Is something in your life causing you anguish? Do you feel taken advantage of by others but blame yourself for it?
Perhaps God is telling you what he told my friend - Forgive yourself. Say the same kind things to yourself that you would say to others in a similar situation.
The steadfast love of the Lord never ceases;
his mercies never come to an end;
they are new every morning;
great is your faithfulness
Ecclesiastes 3:22,23
We are loved by Someone who understands us, Someone who forgives us. Therefore, we can love and forgive ourselves.

Rose McCormick Brandon's book, One Good Word Makes all the Difference, is available at

Monday, November 11, 2013

Remembrance Day 2013 - Eleanor Shepherd

Remembrance Day has always been an uncomfortable occasion for me. It is not that I do not value those who have been willing to give their lives for values that they believed in and that I believe in.  In part, my discomfort stems from my choice to be a convinced pacifist.  The whole idea of war and combat of any kind, I find abhorrent. Yet I know that others are convinced there are times when there is no other alternative but armed conflict.  I am not in agreement with them and my strongest argument I believe is the Cross of Christ.  Instead of surrendering to death by crucifixion, He had the option of calling all of the armies of heaven to His defense and chose not to do so.  Instead, He willingly surrounded His life, with the words, Father forgive them, for they know not what they do.
            Despite my convictions, I was not around when the First and Second World Wars began, those conflicts that we usually remember on November 11th.  I do not know ways they could have been avoided.  It appeared a few years ago that the concept of Remembrance Day was dying out.  Then things changed with the coming of the war in Afghanistan. Once again, heroes received honours for their combat with the forces that might deny others of their rights.  The perpetual turning to arms, generation after generation does remind me that the Bible is true when it says that our hearts will constantly pursue evil.

            In addition, I have observed in people what we now call Post Traumatic Stress Disorder.  I saw this in relatives who survived the Second World War and observed it in friends who survived Afghanistan.  My husband, Glen understands something of this firsthand from his visits to Afghanistan, where he discovered that waiting around the next corner might be a suicide bomber. Although Glen goes there to supervise the distribution of Canadian medicines that will improve the lives of Afghan mothers and children, he is still vulnerable to acts of war.
            How might I find a way to resolve this internal conflict I have about war and remembrance?  It is not likely that wars are going to cease.  It is equally unlikely that I will be able to convince many people to become pacifists.  The choice that remains for me is to do what I am required to do when I find less than ideal situations in other areas of life.  I need to honour people for their faithfulness to their convictions.  I need to be clear and respectful in sharing my own convictions and I need to pray for the day when peace will come on earth.  That is how I plan to spend my two minutes of silence on this Remembrance Day.  What about you?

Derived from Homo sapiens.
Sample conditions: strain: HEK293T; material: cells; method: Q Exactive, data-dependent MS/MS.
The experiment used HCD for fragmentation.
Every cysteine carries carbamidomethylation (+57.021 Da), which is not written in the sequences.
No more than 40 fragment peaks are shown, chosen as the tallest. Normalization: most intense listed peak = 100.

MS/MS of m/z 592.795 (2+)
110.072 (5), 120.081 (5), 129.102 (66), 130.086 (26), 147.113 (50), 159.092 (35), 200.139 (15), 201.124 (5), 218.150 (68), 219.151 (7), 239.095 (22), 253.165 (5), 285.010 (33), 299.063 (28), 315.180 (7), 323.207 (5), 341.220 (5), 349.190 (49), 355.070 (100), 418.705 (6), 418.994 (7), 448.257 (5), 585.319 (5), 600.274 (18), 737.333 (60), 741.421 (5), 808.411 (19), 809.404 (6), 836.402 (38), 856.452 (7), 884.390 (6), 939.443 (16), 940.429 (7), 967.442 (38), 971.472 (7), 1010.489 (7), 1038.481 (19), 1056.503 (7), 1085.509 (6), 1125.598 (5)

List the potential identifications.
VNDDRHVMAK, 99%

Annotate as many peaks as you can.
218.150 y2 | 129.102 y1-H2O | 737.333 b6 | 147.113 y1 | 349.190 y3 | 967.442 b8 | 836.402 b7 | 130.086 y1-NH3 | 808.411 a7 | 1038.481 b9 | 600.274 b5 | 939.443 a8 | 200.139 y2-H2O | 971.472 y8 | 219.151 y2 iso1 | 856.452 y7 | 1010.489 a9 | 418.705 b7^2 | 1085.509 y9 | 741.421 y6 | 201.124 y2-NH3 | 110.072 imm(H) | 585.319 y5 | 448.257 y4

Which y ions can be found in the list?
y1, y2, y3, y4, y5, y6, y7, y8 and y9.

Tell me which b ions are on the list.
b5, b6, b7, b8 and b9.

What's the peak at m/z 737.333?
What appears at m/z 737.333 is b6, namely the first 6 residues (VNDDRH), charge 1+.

Word Guild Award
Word Guild Award

Thursday, November 07, 2013

Once upon a time . . . /MANN

How many stories have you heard from childhood until now that have coaxed you into a plot, setting and dialogue with this invitation? And how many times have you sunk into the heart of characters because of this subtle summons to enter into a person's suffering and celebration. Those four words open time for you.
I don't turn my clock back for one whole day on the time-change weekend. It's  like found time. It seems like a gift. And maybe even more than that, the hour seems to open up the morning as if the clock has stopped. Even the second day after the time change, I'm up waiting for the day to begin enjoying my gift of an hour. Perhaps a bit of a game, but it's a pleasant one.
The second gift in this time of the year is that when I wake up, I'm not wondering around in the dark. Day break has opened the skies. Yet through the day, I'm very much aware that I've been given an hour—a whole hour. It's already been lived once, yet waits to be enjoyed again. Now I could turn my watch back and miss all this fun. All I have to do is look at the other clocks in the house—Doug has changed them, which makes it even funnier as he's either early for dinner or I'm late.
Some people use the word time in disgust when you're late or miss a deadline, "It's about time!" showing their lack of tolerance or patience. But, it is about time, isn't it, as most things are. Some people punch a time clock at the beginning and end of each day. The school bus regularly stops at the front of the house at the same time each day. At times, you've probably thought, "I'm going to spend quality time with. . ."
Many years ago, I wrote a three-act play entitled, "The Gift of Time" for our church's 140th anniversary. The script spanned four generations showing how people used time to learn, relate, grow in faith and carve out a life out of The Queen's Bush in Grey County. It was an interesting write and it created an indelible mark in my memory of honouring God, family time, past generations as well as the responsibility to prepare for future generations.